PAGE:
Forseeable Drama with a Shockingly Dark Climax.
The way the United States by-and-large handles the problem of rape and assault is disgusting. Just recently, the stomach-turning rape on Stanford University's campus committed by student Brock Turner bought him only a six month prison sentence; Turner served 90 days of it before being released. I know several women at my private college who have been assaulted or raped and offered little help by administration. It's a seriously disheartening detail to note in the self-proclaimed "greatest country in the world."
To my knowledge, however, the women I know in my life haven't taken drastic, vindictive action quite like Noelle in Natalie Leite's new film M.F.A.. Within the first few minutes of the film, college art student Noelle is violently raped by a fellow student at her university who invited her to a house party. She leaves the house a different woman, violated and ostensibly alone. A trip to a counselor offers little else but accusations designed as questions - "were you drinking?," "did you say 'no?'" She returns to the student's house one day to call him out on his indefensible actions and accidentally pushes him off of his balcony, effectively killing him.
The outcome wasn't intended, but nonetheless satisfying, and Noelle doesn't cry crocodile-tears after the fact. Noelle then learns that a woman not too dissimilar from her was viciously gang-raped at a fraternity by men who were let off with barely a slap on the wrist, prompting her to extend her revenge by targeting them. As a result, the art and portraits she creates that were written off as shallow and bland works are now hailed by her professor and all her classmates that double as her critics.
Noelle is played by Francesca Eastwood, Clint's daughter, giving her a stable, well-grounded showcase on which to show what she's truly about as an actress. After numerous roles as the side-character or a small, background cameo, Eastwood steps up to the plate and delivers a capable lead performance that suggests career longevity. She's wide-eyed and adaptable, playing a character not easy to describe and one that not every audience member is going to like. The best kind of characters are the controversial, difficult ones; ones you root for but aren't entirely sure they're worthy of your support, and not only does Eastwood recognize this, but she plays to it.
Eastwood also shares a good bond with co-star Leah McKendrick, who plays Skye, her roommate who experiences her own trauma later in the film as well. A tender moment between the two youthful actresses comes when Skye asks Noelle to sleep with her after a night she'll never forget; a night that changed her similar to the way it changed Noelle. It's a poignant moment of connection, one that had to unfortunately occur due to ugly circumstances.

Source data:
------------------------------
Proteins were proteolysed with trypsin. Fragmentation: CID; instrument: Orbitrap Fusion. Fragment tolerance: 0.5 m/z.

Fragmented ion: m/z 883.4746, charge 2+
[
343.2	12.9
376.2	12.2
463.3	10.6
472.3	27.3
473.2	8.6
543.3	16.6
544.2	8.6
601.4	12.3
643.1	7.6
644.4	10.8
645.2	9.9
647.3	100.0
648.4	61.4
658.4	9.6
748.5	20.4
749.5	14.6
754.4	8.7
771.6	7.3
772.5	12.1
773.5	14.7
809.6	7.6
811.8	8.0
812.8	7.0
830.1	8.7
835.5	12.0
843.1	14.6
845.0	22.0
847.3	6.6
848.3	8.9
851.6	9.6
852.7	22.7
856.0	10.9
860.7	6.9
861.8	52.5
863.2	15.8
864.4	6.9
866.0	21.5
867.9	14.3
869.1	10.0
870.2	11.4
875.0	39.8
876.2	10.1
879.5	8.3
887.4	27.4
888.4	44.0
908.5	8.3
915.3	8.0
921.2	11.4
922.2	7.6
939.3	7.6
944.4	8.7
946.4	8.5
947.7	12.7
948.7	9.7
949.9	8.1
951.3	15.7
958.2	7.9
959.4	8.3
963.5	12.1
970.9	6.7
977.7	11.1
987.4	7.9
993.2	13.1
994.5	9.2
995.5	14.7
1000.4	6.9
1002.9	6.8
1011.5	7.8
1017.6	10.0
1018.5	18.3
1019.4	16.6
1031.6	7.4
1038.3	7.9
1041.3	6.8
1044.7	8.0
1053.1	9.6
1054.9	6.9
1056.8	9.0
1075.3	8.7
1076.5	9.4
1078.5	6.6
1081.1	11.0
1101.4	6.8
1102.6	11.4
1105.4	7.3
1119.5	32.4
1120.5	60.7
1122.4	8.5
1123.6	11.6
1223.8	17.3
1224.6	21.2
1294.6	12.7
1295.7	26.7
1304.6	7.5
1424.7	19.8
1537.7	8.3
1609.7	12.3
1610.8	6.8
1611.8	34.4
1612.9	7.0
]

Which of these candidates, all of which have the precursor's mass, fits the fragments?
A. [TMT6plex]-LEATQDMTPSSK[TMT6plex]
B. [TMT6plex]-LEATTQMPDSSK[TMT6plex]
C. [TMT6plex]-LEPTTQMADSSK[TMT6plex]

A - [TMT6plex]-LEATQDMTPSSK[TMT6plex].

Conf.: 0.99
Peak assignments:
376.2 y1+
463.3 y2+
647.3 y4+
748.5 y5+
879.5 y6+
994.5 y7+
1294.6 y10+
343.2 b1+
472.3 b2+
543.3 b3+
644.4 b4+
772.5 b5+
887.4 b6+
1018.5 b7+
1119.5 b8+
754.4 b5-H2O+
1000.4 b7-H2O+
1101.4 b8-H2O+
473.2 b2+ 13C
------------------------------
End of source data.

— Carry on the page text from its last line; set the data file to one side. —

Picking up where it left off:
With that in mind, M.F.A. makes no quibbles in showing more than one rape, and it's portrayed with the raw realism you'd want out of a film bold enough to hit you with a "death to rapists" theme. The scenes are hard to watch; I cannot imagine viewing them as a rape survivor, and to the respective crowd, I'd proceed with caution. I recently read a lengthy thinkpiece by the wonderful writer April Wolfe about "rape choreography," a field that has crewmember(s) acting like stuntmen, putting the pieces together and the specific body movements/positions of actors into place in order to create a realistic rape-scene. One choreographer, Deven MacNair, who has made a living doing such work for years, appreciates the work she gets, but was comfortable saying in an interview, "if I do less [rape scenes] next year, that's OK by me." Whomever did the respective choreography in M.F.A. deserves the praise they will almost certainly not receive.
M.F.A. (which stands for "Master of Fine Arts") bears a shockingly dark climax that effectively tosses aside a lot of the preceding predictability. The first half of the film is mostly foreseeable drama, but the film eventually amasses into something that's very harrowing that provides perspective on another side. Clearly, though, the film is made to shed light on a particular issue the same way the great documentary The Hunting Ground did, only in a fictitious, narrative form. Occasionally, the characters present feel like vessels, but we're at a time where people still need to be told (and shown) how rapist athletes are protected by universities thanks to their impeccable ability to generate revenue at the expense of victims tossed aside and branded as harlots. It's an ugly truth we're going to have to confront, and even with its issues, M.F.A.'s existence is an audacious one I'm not sure many are ready to stomach.
Steve's Grade: B